The framework for performing BEP is called a Predictive Real-time Operational Business Intelligence Tool (PROBIT). The architecture is divided into layers of abstraction as follows:

· The external environment layer consists of all the applications and systems, including people, in the enterprise.
· The sensing and actuating layer consists of components that sense and act upon events in the external environment. Sensors detect and capture the events that happen in the environment and can also publish a notification message to the broker component in the connectivity layer. The actuator typically changes the state of the environment.
· The connectivity layer routes events from event producers to event consumers.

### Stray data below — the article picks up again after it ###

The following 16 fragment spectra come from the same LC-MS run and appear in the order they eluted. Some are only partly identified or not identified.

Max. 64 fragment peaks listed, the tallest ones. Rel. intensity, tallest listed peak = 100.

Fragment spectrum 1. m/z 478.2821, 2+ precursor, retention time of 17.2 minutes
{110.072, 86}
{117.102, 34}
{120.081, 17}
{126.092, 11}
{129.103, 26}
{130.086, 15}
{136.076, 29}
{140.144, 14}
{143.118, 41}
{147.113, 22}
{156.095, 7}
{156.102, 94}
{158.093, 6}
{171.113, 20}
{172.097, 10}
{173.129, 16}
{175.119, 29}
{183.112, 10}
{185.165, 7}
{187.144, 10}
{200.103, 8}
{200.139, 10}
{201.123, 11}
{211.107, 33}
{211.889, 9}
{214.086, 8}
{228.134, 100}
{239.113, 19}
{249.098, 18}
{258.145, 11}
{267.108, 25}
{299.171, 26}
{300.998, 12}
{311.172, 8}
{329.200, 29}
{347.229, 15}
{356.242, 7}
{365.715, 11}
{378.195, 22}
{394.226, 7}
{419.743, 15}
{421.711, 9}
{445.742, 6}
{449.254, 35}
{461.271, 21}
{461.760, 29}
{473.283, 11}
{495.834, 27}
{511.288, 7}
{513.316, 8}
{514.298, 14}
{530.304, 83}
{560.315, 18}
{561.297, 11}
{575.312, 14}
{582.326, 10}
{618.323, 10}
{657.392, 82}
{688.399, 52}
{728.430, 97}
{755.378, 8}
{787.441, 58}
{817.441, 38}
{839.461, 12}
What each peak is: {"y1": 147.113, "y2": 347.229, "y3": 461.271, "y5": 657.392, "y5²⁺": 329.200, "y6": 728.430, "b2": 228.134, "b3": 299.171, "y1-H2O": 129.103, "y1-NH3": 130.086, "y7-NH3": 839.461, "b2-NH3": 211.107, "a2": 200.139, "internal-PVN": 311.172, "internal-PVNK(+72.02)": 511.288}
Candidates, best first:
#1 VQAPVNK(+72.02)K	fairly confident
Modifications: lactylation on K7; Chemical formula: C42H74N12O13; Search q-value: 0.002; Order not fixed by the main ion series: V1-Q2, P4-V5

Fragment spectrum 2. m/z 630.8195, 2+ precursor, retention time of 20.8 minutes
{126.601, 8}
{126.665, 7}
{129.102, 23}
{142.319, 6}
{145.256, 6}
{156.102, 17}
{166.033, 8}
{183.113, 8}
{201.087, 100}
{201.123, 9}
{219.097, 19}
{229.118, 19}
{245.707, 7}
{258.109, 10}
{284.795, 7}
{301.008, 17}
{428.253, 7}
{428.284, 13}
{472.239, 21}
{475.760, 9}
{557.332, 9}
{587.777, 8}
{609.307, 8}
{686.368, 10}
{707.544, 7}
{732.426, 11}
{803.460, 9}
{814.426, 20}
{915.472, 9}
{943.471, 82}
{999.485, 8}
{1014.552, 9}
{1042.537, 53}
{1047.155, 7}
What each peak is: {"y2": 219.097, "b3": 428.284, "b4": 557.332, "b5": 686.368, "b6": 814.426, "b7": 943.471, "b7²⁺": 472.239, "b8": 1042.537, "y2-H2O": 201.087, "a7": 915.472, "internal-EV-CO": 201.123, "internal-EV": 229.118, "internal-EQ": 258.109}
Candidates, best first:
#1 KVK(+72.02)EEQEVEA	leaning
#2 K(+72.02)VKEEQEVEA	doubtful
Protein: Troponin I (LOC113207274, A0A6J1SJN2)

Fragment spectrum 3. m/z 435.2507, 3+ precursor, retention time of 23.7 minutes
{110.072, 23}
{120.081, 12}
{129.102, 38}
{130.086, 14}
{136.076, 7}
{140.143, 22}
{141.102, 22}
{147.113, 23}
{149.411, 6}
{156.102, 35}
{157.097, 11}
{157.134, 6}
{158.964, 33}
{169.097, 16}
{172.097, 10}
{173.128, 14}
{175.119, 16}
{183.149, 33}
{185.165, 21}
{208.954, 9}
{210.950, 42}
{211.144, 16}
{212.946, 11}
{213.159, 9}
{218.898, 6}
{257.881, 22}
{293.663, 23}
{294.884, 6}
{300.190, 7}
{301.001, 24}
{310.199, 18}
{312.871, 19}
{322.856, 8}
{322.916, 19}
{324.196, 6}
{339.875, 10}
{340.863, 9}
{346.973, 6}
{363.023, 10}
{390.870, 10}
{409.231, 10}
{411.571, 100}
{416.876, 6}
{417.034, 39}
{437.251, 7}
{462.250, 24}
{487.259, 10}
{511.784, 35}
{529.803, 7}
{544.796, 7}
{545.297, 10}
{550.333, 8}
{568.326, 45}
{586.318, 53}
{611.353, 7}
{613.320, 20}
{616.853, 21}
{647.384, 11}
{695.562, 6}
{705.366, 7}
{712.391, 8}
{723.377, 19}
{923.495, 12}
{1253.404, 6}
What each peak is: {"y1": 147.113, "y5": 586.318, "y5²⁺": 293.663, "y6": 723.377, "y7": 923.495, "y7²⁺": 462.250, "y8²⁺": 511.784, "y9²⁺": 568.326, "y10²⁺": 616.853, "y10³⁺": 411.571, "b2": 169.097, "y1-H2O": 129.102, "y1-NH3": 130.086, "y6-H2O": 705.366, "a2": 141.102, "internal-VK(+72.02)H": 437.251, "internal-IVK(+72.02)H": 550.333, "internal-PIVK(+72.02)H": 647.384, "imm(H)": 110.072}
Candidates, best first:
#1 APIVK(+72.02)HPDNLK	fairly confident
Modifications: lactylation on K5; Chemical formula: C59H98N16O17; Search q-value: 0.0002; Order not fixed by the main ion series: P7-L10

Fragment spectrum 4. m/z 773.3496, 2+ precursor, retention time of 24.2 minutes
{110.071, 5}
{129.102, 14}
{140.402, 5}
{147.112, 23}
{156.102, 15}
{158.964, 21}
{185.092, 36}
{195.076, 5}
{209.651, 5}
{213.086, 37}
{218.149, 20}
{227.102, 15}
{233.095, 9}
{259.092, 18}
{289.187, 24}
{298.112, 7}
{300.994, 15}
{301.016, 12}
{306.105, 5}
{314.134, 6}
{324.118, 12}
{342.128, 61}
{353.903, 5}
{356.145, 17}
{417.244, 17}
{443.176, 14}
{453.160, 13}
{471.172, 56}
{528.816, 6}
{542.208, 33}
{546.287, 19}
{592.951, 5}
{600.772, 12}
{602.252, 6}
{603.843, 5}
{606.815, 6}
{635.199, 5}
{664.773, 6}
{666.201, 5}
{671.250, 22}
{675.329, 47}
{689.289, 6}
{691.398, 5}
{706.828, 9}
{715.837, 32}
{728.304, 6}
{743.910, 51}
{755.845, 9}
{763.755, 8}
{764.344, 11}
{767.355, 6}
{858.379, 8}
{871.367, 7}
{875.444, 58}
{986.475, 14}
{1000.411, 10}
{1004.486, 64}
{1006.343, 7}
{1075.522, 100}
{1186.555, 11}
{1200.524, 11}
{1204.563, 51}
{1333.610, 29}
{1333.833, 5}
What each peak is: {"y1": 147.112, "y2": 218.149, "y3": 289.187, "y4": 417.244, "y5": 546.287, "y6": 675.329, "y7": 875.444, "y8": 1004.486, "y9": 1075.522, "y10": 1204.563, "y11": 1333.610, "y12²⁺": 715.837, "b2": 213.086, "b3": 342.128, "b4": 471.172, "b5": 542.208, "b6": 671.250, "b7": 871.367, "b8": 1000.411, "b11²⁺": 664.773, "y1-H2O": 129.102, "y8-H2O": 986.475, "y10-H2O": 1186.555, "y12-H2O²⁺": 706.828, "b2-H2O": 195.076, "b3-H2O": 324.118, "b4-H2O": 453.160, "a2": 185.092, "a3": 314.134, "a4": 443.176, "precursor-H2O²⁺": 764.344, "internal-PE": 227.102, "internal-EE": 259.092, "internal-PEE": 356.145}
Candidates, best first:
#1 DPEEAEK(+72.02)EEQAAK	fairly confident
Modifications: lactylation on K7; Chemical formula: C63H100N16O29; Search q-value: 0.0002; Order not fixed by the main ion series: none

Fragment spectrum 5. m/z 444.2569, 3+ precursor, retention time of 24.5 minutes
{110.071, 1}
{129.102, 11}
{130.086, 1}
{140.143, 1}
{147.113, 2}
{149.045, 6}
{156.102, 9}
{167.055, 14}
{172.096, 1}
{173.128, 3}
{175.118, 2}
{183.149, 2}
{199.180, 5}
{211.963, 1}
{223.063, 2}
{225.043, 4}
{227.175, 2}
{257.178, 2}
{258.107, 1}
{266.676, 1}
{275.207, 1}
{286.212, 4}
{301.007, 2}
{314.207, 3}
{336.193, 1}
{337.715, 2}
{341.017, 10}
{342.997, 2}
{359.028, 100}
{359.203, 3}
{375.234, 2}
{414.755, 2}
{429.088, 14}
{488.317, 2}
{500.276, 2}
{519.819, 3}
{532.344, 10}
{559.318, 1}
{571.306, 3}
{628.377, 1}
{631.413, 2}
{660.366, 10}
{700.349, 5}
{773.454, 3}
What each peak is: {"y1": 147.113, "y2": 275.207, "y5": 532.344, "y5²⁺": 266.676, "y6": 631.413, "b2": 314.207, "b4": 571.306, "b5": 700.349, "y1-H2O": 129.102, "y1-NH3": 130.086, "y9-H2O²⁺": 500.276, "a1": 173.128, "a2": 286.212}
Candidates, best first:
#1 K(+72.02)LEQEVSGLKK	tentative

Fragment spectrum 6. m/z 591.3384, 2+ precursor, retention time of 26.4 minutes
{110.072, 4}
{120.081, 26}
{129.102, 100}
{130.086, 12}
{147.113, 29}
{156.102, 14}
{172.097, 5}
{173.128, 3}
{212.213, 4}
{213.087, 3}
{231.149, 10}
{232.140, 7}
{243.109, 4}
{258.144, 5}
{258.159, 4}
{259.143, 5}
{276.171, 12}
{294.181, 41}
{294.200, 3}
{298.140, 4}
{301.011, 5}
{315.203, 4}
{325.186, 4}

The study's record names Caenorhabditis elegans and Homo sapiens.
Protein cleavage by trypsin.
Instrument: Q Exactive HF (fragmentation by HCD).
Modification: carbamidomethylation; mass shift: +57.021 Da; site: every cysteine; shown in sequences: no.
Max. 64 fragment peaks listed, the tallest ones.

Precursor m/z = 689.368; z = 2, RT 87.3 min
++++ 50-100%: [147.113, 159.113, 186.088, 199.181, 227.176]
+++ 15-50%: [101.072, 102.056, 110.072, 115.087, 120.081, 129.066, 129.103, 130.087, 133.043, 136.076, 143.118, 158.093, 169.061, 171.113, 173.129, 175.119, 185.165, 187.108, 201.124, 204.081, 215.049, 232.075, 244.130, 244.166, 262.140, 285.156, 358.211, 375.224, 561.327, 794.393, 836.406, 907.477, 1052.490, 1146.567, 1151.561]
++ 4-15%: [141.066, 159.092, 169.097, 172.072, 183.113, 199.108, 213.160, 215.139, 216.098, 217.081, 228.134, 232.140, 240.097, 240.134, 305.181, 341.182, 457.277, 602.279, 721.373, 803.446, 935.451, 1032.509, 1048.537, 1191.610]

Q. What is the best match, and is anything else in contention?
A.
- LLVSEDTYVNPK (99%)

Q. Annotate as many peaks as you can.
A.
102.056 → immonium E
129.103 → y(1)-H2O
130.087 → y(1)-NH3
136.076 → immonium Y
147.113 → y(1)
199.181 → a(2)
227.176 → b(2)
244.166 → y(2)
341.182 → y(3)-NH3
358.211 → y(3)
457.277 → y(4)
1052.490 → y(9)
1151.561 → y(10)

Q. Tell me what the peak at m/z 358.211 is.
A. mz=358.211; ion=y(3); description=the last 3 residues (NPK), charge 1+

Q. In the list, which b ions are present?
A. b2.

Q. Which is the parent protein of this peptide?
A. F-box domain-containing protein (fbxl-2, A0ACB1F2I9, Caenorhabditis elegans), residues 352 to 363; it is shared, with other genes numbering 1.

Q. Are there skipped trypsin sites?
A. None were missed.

· The higher-level sensing layer is where we detect complex event patterns.
· The cognitive layer houses business rules and receives and deals with multiple events to detect patterns in the environment.

Building predictive business intelligence

Having decided to use BEP to meet its data quality challenges, IBM had to construct a PROBIT using the necessary architectural components. These were close at hand, since IBM itself provides the software products that are needed to deploy a BEP solution.

Business Activity Monitoring provides visibility over operational performance. IBM WebSphere® Business Monitor is a comprehensive business activity monitoring software product that provides users with a real-time, end-to-end view of business processes and operations. WebSphere Business Monitor provides customizable business dashboards that calculate and display key performance indicators (KPIs) and metrics derived from business processes, business activity data and business events from a wide range of information sources.